Android Enthusiasts Stack Exchange is a question and answer site for enthusiasts and power users of the Android operating system. Join them; it only takes a minute:

Sign up
Here's how it works:
  1. Anybody can ask a question
  2. Anybody can answer
  3. The best answers are voted up and rise to the top

Because my desktop computer doesn't have a wireless card, I'm tethering to my Android to connect to my Wi-Fi network.

I was wondering if Android supports promiscuous mode, so I can monitor my wireless network traffic?

share|improve this question
Isn't this more about the radio chipset and drivers than Android? We probably need to know what device you have. – Matthew Read Jul 23 '11 at 0:25

IIRC you can't put an wireless interface in promiscuous mode when it's used. But this may not be true for all interfaces/chipsets/drivers.

You can install Shark for Root, which is a cut-down wireshark for Android. It does sniff on Layer 2 and above without promiscuous mode, so the results are not the same as sniffing with e.g. kismet. On the other hand you will be able to capture traffic even when tethered. It's maybe possible to set promiscuous mode on some android interfaces. Shark for Root should then be able to capture all packets that your W-LAN antenna receives.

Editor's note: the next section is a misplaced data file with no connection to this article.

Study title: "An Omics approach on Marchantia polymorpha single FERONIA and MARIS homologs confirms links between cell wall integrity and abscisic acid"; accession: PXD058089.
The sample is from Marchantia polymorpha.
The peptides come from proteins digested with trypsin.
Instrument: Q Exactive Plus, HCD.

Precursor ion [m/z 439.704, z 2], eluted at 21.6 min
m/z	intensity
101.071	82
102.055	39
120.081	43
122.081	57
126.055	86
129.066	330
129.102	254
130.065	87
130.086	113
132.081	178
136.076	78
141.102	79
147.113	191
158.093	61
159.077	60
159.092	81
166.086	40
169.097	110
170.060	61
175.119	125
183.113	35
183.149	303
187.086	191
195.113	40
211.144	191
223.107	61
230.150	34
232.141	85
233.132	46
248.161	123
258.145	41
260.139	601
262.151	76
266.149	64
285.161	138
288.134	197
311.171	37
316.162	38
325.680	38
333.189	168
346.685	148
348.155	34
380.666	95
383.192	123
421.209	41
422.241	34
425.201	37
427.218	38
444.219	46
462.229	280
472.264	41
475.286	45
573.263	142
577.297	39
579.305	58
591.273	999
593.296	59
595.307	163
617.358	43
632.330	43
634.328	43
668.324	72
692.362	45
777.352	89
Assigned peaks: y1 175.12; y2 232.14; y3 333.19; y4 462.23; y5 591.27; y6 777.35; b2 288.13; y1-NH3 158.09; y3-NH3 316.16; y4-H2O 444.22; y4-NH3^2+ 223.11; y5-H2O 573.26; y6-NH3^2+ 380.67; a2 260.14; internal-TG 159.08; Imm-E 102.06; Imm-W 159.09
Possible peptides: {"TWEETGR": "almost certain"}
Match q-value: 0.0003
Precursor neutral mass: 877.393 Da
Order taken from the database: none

share|improve this answer

You can't monitor your Wi-Fi network using tethering even if Android supports promiscuous mode for the Wi-Fi chipset.

Tethering does NAT internally and assigns you an IP in a 192.168.* private range via a DHCP daemon running on your phone. There's no way you can see pure Wi-Fi traffic this way.

What you can do:
Have a custom firmware installed (e.g. CyanogenMod) and do a tcpdump on your phone itself (if it supports both PROMISC mode and tcpdump)

share|improve this answer

Your Answer


By posting your answer, you agree to the privacy policy and terms of service.

Not the answer you're looking for? Browse other questions tagged or ask your own question.